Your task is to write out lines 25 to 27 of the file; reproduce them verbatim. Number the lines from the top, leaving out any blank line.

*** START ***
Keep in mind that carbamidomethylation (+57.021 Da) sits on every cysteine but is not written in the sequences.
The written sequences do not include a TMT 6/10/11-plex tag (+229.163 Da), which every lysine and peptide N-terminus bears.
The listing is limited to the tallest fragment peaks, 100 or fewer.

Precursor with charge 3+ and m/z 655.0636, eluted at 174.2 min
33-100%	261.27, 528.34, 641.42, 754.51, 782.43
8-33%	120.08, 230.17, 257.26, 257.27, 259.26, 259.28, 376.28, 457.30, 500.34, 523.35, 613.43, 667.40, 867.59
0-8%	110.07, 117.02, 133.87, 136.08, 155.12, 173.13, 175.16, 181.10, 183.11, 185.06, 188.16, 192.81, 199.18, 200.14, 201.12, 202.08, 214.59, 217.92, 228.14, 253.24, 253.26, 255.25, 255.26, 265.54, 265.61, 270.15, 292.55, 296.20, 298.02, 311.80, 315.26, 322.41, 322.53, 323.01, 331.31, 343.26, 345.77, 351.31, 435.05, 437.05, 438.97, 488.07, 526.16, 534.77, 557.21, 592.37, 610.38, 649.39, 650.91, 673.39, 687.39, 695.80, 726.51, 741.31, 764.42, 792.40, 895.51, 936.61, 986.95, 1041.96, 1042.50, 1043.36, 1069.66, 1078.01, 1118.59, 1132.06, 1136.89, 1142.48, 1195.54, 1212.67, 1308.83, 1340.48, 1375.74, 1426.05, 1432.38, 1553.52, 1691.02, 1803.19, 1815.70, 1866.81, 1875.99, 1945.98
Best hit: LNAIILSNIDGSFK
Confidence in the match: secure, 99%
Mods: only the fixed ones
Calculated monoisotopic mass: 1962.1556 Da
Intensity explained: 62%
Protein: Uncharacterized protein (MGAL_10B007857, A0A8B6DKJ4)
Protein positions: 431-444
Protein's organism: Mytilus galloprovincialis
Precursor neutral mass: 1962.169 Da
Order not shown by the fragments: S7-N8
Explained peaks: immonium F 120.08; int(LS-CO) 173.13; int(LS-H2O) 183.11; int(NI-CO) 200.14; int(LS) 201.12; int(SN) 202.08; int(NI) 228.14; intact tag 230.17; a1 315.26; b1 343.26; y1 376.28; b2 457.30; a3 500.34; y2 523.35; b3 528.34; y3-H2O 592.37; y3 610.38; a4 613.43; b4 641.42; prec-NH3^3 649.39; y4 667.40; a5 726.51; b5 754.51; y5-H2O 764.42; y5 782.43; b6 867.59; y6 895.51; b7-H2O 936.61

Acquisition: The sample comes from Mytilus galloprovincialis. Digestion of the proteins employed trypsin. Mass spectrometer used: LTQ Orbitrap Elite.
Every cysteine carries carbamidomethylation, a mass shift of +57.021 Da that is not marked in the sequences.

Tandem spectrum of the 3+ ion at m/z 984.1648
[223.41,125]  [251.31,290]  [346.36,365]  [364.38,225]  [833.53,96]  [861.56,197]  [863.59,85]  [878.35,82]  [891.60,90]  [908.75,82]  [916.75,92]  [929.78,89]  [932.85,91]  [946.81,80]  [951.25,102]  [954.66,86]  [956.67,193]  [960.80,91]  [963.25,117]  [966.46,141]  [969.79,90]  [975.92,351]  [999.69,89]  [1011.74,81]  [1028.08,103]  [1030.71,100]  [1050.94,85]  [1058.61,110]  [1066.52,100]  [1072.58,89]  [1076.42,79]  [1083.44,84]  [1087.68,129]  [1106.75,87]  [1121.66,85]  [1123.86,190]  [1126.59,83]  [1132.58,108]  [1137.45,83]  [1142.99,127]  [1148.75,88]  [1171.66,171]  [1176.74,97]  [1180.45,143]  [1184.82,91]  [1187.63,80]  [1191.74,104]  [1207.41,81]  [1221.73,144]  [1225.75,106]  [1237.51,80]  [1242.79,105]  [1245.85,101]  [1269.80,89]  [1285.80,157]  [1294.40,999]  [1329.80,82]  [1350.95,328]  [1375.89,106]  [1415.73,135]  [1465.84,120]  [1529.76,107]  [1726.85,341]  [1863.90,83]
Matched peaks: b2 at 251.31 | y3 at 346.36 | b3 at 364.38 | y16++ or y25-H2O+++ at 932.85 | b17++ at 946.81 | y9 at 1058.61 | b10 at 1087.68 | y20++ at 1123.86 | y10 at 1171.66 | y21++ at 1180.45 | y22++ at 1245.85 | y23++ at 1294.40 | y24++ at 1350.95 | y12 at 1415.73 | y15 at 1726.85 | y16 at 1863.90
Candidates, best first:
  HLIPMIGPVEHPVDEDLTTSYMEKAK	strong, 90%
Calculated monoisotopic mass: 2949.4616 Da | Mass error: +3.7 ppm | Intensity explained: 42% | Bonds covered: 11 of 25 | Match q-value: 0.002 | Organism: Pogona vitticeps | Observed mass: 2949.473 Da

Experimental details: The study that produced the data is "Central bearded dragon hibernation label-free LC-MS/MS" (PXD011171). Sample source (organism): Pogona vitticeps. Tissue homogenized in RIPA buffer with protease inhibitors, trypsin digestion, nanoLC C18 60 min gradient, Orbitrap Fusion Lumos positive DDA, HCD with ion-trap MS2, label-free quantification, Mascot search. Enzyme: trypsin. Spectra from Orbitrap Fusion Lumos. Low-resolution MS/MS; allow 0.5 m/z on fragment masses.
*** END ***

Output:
  HLIPMIGPVEHPVDEDLTTSYMEKAK	strong, 90%
Calculated monoisotopic mass: 2949.4616 Da | Mass error: +3.7 ppm | Intensity explained: 42% | Bonds covered: 11 of 25 | Match q-value: 0.002 | Organism: Pogona vitticeps | Observed mass: 2949.473 Da

Experimental details: The study that produced the data is "Central bearded dragon hibernation label-free LC-MS/MS" (PXD011171). Sample source (organism): Pogona vitticeps. Tissue homogenized in RIPA buffer with protease inhibitors, trypsin digestion, nanoLC C18 60 min gradient, Orbitrap Fusion Lumos positive DDA, HCD with ion-trap MS2, label-free quantification, Mascot search. Enzyme: trypsin. Spectra from Orbitrap Fusion Lumos. Low-resolution MS/MS; allow 0.5 m/z on fragment masses.